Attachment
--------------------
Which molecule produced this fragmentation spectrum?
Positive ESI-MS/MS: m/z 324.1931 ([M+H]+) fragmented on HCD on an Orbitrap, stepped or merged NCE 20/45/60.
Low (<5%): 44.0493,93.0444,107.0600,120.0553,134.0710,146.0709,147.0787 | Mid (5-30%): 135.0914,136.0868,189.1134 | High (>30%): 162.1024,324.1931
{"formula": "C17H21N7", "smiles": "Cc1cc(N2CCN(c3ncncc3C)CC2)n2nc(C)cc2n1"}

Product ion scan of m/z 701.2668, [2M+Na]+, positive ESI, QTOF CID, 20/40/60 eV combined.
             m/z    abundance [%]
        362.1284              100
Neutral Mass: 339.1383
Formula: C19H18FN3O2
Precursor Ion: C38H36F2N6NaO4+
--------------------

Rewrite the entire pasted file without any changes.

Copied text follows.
Which molecule produced this fragmentation spectrum?
Positive ESI-MS/MS: m/z 324.1931 ([M+H]+) fragmented on HCD on an Orbitrap, stepped or merged NCE 20/45/60.
Low (<5%): 44.0493,93.0444,107.0600,120.0553,134.0710,146.0709,147.0787 | Mid (5-30%): 135.0914,136.0868,189.1134 | High (>30%): 162.1024,324.1931
{"formula": "C17H21N7", "smiles": "Cc1cc(N2CCN(c3ncncc3C)CC2)n2nc(C)cc2n1"}

Product ion scan of m/z 701.2668, [2M+Na]+, positive ESI, QTOF CID, 20/40/60 eV combined.
             m/z    abundance [%]
        362.1284              100
Neutral Mass: 339.1383
Formula: C19H18FN3O2
Precursor Ion: C38H36F2N6NaO4+